What can writers learn from menus?

I like eating out. But I find restaurants are among the worst when it comes to clear communication. For example, I wrote an article ‘Why are restaurant websites so awful?’ a while ago.  (The glorious exception is Monmouth Coffee.)

Now, I have noticed a trend for restaurants to pack menus with words that no diner could possibly understand. In some cases, this is because they are using traditional foreign words and they provide a glossary. This is the case at Boca Di Lupo. It is part of the adventure and part of the fun and I enjoyed my meal there all the more because of it.


The other version is where chefs use language to deliberately obscure what they are cooking. Sometimes this is a faddy, fashionable thing, like the trend a while ago to serve everything with an ‘air’ of flavoured foam. If you didn’t know about the trend, you didn’t know what you were getting.

But earlier this year I ate at a restaurant called Ubuntu in Napa. It has a Michelin star, serves veggie food and has a name that means ‘Freedom’ in Swahili and will please geeks everywhere.

But the menu was so arcane that it was impossible to get any sense of what I was ordering. Even after the waitress patiently explained everything. It turns out that the chef actually made up a lot of words, Humpty-Dumpty style. One explanation stuck in my mind: “it’s a deconstructed borsht.” I really shouldn’t need a degree in post-modernism and Russian literature to order a meal. (And that was the explanation of the menu item!)


Here is the menu itself. Butis ‘Midnight moon’ an ingredient or an instruction or just a flight of fancy. Why is ‘gravy’ in inverted commas? What is ‘kraut ash’?

My view is that this is one short step away from being an amazing menu with poetry and delight. The missing step is the information that takes the reader on a journey from excitement to understanding. Instead, this menu is a thinly-disguised exercise in one-upmanship.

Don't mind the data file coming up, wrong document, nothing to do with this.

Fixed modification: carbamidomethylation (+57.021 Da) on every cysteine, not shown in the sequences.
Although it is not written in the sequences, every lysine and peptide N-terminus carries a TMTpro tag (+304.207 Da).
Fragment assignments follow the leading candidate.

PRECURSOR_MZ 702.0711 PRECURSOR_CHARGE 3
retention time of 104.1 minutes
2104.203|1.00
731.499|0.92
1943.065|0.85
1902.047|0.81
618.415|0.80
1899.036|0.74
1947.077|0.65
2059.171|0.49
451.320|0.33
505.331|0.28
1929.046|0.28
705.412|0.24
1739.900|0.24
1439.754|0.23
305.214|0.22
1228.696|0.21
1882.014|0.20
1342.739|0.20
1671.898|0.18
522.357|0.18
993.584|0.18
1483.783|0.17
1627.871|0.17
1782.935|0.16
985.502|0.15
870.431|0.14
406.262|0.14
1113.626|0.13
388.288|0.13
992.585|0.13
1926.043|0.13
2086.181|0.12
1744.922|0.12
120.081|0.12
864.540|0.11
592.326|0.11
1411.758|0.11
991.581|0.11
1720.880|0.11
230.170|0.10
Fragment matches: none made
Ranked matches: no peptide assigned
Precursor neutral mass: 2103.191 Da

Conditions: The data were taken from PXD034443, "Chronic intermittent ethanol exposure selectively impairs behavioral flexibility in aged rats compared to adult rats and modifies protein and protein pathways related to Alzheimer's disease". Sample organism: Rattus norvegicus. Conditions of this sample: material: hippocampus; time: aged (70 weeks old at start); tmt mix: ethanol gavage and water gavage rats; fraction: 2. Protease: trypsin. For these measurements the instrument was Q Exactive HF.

How do you communicate with your customers? Do you take them on a journey or do you leave them confused? What happens in restaurants also happens in marketing. Think about it.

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3 Responses to What can writers learn from menus?

  1. Ha! My husband complains about this sort of thing all the time. He especially gets angry at restaurant websites…he’s a web designer himself, so he can’t stand websites that are too loud, flashy, or confusing to navigate.

    I watch a lot of cooking shows, so deconstructed borsht actually makes some sense to me…pretty sure I saw exactly that on Top Chef last year…

  2. I’ve actually noticed a backlash against this sort of thing in the restaurants near my office. Nothing is “lovingly drizzled” over anything else. Instead you get minimalist descriptions like:

    “Rabbit. Girolles. Onion.”

    Ok, so you have to know what “girolles” are, but otherwise it’s incredibly simple. And I think just reading the base ingredients actually adds to the anticipation of the meal to come. I suppose it’s a bit of a throwback to simpler foods. I can certainly imagine “Ham. Egg. Chips.” in a particularly silly gastropub.

    I think we can blame menu hyperbole on Marks & Spencer for their “This is not just overlong, pretentious descriptions of expensive food, this is M&S food”. The sooner more places take their cue from the restaurants on Bermondsey St., the better.

  3. Oh yes, businesses hire professional copywriters to advertise their products on menus, magazines, anything that is an ad! It’s challenging, yet fun, to copywrite Darkspell, my YA Paranormal romance. I’d need to find different angles to make it sound appealing in every way possible! 😉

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